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Greenpoint: Your own cleaning products offer breath of fresh air

Greenpoint: Your own cleaning products offer breath of fresh air

My go-to is vinegar spray — about 10 percent vinegar in a spray bottle
Greenpoint: Your own cleaning products offer breath of fresh air
Photographer: shutterstock

I took my Christmas cards down last week, which I consider full-blown spring cleaning.

I’m not good at spring cleaning. I think it’s a great concept — get all the winter dust, grime and cobwebs out, freshen, wash and paint things, open all the windows and doors and bring in that fresh spring air.

And I start. So far I’ve hit the cobwebs pretty hard, washed a few windows, cleaned a few cabinets and painted a few steps — four of the 11, in fact, but you have to start somewhere.

I know the only reason I’ve accomplished even as little as I have is that it’s been too cold to work out in the gardens. Until the past couple of days, it’s been too cold to open up the house. And the airing-out part is the part of spring cleaning I’m best at. I have a theory that a fresh breeze running through the house might just blow some of the winter grime out.

Whether it blows more out than it lets in is debatable. But opening windows is key during spring cleaning, because cleaning products are toxic. Better yet is to avoid those toxic cleaning products and make your own. It’s a lot cheaper than using commercial cleaning products — a different one for every task — and better for you and for the world.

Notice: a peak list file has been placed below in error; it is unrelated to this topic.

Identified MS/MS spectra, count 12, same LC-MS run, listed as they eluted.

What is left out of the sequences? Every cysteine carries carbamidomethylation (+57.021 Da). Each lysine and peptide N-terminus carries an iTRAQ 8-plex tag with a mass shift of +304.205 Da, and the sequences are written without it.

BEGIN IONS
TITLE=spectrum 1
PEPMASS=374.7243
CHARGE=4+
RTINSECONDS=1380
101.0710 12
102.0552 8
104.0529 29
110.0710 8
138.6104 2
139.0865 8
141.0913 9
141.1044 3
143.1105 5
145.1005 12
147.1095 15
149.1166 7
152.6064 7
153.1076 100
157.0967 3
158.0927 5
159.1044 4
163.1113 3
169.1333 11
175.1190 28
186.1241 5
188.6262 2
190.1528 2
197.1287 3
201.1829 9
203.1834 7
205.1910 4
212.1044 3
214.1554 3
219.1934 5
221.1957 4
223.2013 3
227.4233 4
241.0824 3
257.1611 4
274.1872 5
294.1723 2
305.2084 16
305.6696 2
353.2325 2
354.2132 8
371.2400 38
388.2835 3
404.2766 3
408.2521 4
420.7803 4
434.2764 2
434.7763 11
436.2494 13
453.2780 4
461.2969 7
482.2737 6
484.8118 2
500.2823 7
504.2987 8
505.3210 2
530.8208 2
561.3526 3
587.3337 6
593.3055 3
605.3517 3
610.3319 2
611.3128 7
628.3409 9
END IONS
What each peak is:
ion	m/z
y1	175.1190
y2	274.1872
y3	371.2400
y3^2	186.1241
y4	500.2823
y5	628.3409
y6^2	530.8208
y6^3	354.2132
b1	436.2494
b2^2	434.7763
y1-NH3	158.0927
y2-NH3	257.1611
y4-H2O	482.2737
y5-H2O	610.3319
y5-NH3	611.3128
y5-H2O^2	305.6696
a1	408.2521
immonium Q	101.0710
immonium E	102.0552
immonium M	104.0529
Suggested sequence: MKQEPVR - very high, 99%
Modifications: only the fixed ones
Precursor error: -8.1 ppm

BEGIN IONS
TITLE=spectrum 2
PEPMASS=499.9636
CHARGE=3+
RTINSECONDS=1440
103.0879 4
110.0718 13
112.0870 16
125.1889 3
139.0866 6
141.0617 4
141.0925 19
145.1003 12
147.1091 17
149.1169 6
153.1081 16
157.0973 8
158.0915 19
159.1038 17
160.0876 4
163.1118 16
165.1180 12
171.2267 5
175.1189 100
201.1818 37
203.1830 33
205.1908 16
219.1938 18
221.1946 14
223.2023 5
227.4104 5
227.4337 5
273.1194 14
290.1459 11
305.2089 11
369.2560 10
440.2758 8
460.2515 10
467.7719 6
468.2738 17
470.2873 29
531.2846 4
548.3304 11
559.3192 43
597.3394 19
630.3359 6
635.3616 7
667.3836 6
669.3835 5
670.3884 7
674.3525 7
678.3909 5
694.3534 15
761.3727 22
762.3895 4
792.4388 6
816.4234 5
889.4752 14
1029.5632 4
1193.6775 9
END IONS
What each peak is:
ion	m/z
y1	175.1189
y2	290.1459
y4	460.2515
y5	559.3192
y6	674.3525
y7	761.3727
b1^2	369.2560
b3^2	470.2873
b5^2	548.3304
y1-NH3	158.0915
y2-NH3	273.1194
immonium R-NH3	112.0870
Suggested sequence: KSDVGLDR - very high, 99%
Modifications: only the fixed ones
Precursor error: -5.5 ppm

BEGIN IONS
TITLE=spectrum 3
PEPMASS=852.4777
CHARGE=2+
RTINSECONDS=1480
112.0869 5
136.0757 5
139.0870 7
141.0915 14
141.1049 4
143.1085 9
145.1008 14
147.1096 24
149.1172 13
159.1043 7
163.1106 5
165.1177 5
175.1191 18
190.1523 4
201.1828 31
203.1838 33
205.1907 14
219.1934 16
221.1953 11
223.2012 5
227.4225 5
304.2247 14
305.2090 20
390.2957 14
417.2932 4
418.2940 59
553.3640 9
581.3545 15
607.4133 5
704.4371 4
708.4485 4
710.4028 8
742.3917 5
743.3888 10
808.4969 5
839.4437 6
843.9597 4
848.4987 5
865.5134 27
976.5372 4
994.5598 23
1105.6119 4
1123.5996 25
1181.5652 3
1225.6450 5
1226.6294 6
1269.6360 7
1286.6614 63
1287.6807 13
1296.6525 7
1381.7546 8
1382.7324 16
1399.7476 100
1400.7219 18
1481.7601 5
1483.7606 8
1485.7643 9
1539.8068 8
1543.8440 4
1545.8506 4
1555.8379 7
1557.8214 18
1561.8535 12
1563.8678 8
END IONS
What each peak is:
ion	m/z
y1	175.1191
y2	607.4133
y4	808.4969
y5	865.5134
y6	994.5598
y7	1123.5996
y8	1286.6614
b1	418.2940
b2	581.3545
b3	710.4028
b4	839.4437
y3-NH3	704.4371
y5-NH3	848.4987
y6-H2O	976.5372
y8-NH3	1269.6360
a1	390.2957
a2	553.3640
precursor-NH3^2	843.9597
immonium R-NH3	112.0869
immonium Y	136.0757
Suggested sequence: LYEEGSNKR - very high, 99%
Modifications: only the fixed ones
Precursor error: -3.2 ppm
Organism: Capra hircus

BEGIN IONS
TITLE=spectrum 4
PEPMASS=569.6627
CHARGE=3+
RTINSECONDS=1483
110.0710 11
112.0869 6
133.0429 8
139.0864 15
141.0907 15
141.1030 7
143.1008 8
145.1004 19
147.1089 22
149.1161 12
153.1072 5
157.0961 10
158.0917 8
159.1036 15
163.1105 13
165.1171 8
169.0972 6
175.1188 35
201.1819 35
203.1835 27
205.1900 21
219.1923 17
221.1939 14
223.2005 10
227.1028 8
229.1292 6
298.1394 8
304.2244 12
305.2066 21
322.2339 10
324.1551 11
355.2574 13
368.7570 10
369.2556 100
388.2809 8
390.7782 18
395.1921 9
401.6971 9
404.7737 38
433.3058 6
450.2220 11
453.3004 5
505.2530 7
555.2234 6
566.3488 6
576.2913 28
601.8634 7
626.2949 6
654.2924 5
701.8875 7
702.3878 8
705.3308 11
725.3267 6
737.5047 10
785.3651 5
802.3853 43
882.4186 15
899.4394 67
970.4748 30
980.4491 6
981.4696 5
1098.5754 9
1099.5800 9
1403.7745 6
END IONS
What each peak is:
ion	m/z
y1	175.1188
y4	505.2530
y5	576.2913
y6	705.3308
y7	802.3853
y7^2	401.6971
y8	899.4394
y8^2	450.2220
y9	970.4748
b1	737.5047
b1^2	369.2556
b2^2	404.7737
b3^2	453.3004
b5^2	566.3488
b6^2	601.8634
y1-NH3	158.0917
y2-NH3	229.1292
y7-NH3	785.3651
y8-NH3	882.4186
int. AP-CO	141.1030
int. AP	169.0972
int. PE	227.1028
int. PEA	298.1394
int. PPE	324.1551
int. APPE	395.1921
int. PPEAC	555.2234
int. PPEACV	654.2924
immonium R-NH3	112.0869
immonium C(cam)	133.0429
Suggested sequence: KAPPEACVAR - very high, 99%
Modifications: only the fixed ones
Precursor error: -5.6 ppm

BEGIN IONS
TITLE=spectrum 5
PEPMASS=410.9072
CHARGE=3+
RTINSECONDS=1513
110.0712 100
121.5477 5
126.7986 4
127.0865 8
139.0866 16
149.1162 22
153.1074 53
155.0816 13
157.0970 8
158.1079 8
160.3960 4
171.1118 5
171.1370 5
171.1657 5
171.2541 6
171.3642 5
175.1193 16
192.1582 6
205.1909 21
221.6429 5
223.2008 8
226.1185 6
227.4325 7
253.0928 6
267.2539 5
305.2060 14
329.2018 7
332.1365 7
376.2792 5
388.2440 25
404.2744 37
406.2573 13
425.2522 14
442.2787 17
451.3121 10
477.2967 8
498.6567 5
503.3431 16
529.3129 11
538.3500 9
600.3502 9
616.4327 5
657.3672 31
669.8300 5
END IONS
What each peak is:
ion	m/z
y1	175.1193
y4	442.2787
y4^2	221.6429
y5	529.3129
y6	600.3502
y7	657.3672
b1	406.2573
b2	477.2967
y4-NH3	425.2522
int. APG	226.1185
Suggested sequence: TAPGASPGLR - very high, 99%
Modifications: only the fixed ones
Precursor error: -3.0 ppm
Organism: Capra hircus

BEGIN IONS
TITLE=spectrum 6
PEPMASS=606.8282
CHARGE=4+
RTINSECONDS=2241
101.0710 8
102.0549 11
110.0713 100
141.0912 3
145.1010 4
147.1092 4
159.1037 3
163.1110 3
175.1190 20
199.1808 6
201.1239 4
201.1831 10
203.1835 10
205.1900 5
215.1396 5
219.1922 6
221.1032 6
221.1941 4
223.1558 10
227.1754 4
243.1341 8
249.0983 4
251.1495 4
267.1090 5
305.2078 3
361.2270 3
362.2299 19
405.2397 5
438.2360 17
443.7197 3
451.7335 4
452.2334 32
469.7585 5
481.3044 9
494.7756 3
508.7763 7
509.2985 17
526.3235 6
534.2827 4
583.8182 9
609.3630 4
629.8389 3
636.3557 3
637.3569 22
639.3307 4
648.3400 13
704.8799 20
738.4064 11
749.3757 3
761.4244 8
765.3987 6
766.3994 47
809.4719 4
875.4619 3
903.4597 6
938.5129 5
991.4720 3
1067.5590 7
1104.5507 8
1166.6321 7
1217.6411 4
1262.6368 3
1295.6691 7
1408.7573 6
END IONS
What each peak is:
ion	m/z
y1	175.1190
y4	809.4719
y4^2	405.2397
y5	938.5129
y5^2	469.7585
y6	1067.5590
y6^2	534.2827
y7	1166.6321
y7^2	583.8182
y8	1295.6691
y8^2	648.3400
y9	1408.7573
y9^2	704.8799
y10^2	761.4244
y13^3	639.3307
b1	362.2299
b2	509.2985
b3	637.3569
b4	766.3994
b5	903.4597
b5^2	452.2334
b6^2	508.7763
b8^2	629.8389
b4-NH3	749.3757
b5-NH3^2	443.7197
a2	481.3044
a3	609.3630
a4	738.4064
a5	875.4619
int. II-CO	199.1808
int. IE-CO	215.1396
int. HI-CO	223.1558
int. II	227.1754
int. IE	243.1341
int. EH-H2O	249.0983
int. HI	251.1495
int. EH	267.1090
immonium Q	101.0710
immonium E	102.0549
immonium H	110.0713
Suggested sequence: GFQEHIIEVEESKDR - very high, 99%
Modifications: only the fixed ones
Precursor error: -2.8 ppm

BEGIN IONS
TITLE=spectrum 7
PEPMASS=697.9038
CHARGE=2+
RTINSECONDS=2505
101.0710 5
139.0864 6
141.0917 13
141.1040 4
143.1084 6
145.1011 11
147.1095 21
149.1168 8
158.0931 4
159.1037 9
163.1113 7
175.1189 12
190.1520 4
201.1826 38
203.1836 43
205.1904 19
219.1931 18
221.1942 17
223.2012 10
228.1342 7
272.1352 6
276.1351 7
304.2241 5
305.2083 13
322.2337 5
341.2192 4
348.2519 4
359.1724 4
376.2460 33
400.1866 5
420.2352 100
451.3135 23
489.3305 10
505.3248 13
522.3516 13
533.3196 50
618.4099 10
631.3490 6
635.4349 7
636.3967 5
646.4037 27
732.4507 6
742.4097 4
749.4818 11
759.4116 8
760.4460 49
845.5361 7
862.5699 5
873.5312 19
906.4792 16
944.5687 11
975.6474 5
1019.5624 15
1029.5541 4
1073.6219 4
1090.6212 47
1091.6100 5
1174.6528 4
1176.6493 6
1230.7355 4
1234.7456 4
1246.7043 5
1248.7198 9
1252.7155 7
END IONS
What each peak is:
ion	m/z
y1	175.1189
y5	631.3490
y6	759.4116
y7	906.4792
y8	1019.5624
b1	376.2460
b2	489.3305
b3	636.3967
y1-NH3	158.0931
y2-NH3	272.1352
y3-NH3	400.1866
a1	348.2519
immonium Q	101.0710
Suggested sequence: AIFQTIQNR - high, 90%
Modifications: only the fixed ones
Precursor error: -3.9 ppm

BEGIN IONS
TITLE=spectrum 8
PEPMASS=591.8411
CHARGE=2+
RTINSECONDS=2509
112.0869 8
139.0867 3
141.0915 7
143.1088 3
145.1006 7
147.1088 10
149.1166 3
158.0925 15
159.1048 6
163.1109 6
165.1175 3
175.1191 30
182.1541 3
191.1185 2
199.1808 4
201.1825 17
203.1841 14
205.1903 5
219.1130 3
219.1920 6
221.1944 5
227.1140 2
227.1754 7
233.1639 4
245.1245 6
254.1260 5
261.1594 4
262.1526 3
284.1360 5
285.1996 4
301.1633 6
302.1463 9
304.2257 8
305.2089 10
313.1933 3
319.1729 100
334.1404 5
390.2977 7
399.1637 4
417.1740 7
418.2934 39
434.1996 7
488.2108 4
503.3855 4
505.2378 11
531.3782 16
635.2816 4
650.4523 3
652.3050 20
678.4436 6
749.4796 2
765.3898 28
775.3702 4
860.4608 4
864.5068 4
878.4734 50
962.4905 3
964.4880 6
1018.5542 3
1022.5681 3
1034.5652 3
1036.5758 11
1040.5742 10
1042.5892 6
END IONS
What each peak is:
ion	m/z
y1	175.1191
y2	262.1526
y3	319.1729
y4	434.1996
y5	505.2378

You can check online for recipes, but in general all you really need is vinegar and baking soda, and a few spray bottles. Some recipes also call for borax.

My go-to is vinegar spray — about 10 percent vinegar in a spray bottle. It cleans mirrors and windows, even those your kids have written on in wax. It works just as well as that blue window cleaner my husband used to bring home, and smells much better. I use rags for cleaning cloths, and do the final wipe-down with newspaper or coffee filters to get rid of streaks.

The vinegar spray also works on carpet or upholstery stains, if they’re not too bad. Spray, wait half an hour, then brush off with a cleaning brush or even a dish towel. I’ve cleaned heavier stains off the chair the dog loves to sit on with a baking powder-and-vinegar paste — mostly baking powder moistened with a bit of vinegar. Spread the paste on the stain and let it sit a few hours or overnight. Then brush out and vacuum.

The only problem for me is that the formerly stained spot ends up cleaner than the rest of the cushion. Maybe spring cleaning this year will involve the entire chair.

Cleaning tile and bathroom corners with vinegar spray also helps to get rid of mold. The combination of baking soda and vinegar gets rid of even more: scrub tile and grout with baking powder, then spray with the vinegar solution and let it sit for a while before you wash it off with water.

You can make a maintenance bathroom cleaner by mixing a quarter cup vinegar and a quarter cup dish soap into a 16-ounce spray bottle. It helps keep the tub and sink stain-free. And a spray bottle of vinegar solution is good to have in the bathroom and kitchen for everyday cleaning.

And it’s about time to shift back to maintenance mode anyway. There’s too much to do outdoors now — gardens are calling, the woods are calling, the mountains are calling. Who has time to devote days to cleaning indoors?

Greenpoint appears every other Sunday. Look for it next on April 29. Reach Margaret Hartley at [email protected] or @Hartley_Maggie on Twitter. Opinions expressed in Greenpoint are hers and not necessarily the newspaper’s.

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